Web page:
At Baikoan (煤香庵), we each had our first dip into the milky water of Shirahone Onsen, the famous hot spring water with minerals that were said to work wonderful things to the body.
After the hot spring bath, we spent some time wandering in the village, checking out each of the buildings, small shrines, wild flowers, etc.
Near the village entrance, we found a long row of small stone kannons lined along a lush green wall.
The 33 kannons were donated by visitors in the Edo Period who came to Shirahone Onsen for curing their illness.
Right by the main road Route 300, a series of small waterfalls known as Ryujin Falls (竜神の滝) was a little surprise.
Down from Route 300, we descended into a densely vegetated gorge.
At the bottom of the gorge, we walked onto a wooden bridge to photograph a water cascade.
The wooden bridge was quite wet and covered with green moss.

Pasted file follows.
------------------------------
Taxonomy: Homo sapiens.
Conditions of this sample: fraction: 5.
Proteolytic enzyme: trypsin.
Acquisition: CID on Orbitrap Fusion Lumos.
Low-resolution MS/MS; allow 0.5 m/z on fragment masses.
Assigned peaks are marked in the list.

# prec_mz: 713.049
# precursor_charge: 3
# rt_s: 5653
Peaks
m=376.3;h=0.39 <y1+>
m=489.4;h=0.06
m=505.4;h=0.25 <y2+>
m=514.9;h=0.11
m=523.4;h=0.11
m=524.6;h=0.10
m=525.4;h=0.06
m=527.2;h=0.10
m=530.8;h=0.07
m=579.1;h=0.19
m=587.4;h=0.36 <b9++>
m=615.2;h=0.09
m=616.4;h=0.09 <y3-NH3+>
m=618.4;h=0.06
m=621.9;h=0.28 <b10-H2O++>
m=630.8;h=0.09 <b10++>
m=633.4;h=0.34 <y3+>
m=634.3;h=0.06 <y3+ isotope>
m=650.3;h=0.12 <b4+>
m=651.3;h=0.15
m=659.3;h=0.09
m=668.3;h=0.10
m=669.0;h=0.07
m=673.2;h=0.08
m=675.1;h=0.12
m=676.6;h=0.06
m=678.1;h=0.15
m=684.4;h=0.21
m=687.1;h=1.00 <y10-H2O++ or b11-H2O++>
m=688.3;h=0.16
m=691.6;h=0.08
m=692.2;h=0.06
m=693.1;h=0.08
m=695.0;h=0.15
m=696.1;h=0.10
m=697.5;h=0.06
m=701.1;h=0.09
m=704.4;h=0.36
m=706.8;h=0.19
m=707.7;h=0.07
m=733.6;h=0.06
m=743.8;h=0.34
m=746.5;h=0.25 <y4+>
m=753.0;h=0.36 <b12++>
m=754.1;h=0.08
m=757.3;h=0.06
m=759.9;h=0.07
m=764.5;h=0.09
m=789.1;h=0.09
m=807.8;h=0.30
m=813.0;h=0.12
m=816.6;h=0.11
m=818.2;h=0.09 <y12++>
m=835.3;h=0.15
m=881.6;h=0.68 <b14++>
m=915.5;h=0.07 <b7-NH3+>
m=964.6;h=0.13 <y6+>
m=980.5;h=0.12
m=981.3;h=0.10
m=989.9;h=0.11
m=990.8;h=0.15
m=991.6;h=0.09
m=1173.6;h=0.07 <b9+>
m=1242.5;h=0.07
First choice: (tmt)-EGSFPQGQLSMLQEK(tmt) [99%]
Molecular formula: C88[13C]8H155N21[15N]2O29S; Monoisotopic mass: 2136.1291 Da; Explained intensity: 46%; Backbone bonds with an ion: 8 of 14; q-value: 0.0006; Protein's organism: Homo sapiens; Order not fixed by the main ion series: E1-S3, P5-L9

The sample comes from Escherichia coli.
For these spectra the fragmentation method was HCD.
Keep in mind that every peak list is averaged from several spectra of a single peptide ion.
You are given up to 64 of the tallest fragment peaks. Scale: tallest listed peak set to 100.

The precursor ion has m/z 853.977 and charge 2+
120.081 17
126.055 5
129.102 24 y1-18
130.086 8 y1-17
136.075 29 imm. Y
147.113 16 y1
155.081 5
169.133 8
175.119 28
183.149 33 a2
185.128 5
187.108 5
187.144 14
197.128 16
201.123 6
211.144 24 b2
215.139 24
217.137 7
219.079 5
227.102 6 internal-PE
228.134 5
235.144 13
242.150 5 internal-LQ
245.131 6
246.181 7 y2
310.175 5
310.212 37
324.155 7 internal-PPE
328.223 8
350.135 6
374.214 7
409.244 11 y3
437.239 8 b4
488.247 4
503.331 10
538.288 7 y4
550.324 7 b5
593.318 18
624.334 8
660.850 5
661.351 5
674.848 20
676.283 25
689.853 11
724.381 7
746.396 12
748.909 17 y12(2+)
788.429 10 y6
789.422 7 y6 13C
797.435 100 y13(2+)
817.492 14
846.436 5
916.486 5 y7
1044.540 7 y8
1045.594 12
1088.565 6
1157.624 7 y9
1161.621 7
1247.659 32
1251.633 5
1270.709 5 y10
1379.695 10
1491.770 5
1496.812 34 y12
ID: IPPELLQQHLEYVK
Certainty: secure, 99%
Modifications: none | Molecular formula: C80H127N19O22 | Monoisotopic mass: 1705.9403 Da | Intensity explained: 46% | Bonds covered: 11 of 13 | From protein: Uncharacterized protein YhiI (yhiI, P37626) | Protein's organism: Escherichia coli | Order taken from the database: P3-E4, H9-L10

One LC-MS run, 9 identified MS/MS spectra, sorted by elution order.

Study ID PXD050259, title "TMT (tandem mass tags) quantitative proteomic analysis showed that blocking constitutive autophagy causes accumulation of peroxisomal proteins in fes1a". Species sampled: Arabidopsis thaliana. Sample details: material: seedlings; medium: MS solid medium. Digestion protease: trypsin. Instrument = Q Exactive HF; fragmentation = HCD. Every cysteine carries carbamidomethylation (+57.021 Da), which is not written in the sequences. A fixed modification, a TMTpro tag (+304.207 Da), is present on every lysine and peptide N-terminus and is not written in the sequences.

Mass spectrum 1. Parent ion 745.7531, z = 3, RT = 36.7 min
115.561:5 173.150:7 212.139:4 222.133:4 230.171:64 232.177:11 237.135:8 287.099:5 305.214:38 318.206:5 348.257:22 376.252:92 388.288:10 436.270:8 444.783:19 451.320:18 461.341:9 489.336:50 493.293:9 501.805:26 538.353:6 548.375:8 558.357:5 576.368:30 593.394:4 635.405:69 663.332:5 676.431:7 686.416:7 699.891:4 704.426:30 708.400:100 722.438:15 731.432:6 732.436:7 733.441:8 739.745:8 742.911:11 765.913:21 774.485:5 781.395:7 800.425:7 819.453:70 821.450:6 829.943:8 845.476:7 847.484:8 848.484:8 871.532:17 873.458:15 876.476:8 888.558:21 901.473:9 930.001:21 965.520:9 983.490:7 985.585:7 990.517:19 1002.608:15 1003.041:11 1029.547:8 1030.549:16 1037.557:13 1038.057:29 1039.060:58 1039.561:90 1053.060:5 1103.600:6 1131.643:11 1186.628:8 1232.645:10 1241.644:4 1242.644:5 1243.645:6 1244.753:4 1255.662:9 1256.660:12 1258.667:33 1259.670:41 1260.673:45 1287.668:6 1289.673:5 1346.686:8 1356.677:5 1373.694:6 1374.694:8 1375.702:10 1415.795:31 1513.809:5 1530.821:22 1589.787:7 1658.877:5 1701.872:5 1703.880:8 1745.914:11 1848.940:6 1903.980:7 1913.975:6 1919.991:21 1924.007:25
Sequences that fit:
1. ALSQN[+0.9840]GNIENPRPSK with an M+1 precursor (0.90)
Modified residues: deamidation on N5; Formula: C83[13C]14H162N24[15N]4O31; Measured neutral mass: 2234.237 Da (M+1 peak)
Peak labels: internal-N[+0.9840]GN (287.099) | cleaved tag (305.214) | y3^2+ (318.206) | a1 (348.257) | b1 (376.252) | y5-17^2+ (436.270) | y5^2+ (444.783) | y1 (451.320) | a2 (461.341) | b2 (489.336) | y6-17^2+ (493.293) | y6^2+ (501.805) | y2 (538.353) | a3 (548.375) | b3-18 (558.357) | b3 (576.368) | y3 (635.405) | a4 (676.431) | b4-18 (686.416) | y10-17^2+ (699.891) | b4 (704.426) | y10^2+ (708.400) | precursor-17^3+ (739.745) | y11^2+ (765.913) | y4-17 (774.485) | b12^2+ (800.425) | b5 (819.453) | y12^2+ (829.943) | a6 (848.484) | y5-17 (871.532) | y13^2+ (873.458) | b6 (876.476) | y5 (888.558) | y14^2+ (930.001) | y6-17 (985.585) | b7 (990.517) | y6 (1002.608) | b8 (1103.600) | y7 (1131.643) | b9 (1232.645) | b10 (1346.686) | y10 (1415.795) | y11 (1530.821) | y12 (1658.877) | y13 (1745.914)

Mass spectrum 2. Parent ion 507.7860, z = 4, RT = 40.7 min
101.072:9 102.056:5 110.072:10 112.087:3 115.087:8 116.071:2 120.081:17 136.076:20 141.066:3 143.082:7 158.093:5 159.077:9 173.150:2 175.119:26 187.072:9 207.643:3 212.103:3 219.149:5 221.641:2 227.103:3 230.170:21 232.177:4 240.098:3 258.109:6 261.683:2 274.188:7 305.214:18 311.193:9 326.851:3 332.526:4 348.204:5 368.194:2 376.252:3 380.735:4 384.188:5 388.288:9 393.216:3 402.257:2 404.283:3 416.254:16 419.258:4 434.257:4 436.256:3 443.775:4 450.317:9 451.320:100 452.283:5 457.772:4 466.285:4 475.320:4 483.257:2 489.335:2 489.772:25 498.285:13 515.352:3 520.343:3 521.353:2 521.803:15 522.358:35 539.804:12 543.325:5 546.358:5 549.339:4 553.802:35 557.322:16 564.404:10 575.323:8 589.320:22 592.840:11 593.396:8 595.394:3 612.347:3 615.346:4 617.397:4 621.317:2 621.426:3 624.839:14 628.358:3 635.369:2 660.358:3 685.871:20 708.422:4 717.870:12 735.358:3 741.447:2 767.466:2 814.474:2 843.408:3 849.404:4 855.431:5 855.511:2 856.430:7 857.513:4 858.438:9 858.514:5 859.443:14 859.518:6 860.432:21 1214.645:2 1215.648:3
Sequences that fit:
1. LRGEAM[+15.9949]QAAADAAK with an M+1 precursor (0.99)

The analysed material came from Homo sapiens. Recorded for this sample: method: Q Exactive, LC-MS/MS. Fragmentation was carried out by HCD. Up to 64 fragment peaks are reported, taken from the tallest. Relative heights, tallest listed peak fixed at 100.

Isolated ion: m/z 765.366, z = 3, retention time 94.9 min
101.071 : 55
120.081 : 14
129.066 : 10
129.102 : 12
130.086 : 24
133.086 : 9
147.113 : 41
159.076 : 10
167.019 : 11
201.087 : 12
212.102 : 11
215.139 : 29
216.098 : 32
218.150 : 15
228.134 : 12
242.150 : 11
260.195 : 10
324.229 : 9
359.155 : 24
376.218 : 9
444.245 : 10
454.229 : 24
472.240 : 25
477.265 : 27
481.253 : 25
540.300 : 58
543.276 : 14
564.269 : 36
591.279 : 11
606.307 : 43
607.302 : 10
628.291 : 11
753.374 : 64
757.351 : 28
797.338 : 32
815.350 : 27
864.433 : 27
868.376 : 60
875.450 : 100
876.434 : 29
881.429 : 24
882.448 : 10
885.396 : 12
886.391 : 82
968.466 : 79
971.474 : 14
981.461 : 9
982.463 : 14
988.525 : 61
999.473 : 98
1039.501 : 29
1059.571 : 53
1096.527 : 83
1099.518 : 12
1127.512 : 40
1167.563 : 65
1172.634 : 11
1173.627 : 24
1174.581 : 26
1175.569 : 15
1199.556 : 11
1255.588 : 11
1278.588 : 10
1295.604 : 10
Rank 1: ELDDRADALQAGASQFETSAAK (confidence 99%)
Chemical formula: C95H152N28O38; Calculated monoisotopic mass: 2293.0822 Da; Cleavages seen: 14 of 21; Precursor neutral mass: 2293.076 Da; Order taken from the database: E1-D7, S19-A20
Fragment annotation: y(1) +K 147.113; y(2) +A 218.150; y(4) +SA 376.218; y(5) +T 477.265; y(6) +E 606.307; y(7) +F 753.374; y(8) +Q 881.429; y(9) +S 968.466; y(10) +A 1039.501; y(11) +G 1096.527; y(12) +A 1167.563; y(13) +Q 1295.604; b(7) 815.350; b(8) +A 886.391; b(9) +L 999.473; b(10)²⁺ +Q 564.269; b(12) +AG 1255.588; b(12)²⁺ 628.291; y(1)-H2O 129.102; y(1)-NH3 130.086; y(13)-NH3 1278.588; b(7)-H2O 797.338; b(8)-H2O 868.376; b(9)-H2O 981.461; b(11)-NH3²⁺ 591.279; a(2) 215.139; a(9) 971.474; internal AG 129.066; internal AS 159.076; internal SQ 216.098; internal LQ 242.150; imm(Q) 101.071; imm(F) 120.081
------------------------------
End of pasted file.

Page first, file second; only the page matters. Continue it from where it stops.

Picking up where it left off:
The water cascaded out from a cavern about two hundred meters from the bridge.
Back to the main road, we climbed up a small berm to check out a small Shinto shrine.
Before checking in at Tsuruya Ryokan (つるや旅館), we stopped by the main village shop to get some snacks and drinks.
* * *
CHUBU (中部地方) 2018, Japan, 2018.05.25 – 06.03
Day 1: Tokyo (東京)
1.1 TSUKIJI OUTER MARKET (築地場外市場)
1.2 TSUKIJI INNER MARKET (築地中央卸売市場)
1.3 MORI ART MUSEUM (森美術館), 21_21 DESIGN SIGHT & CAFE KITSUNE
Day 2: Matsumoto (松本)& Kamikochi (上高地)
2.1 MATSUMOTO CASTLE (松本城), Matsumoto (松本)
2.2 “ALL ABOUT MY LOVE”, Yayoi Kusama’s Exhibition at Matsumoto City Museum of Art (松本市美術館), Matsumoto (松本)
2.3 MATSUMOTO PERFORMING ARTS CENTER (まつもと市民芸術館), Matsumoto (松本)
2.4 FROM MATSUMOTO (松本) TO KAMIKOCHI (上高地)
2.5 ARRIVAL IN KAMIKOCHI (上高地), Chūbu-Sangaku National Park (中部山岳国立公園)
Day 3: Kamikochi (上高地)
3.1 MORNING WALK IN KAMIKOCHI (上高地), Nagano Prefecture (長野県)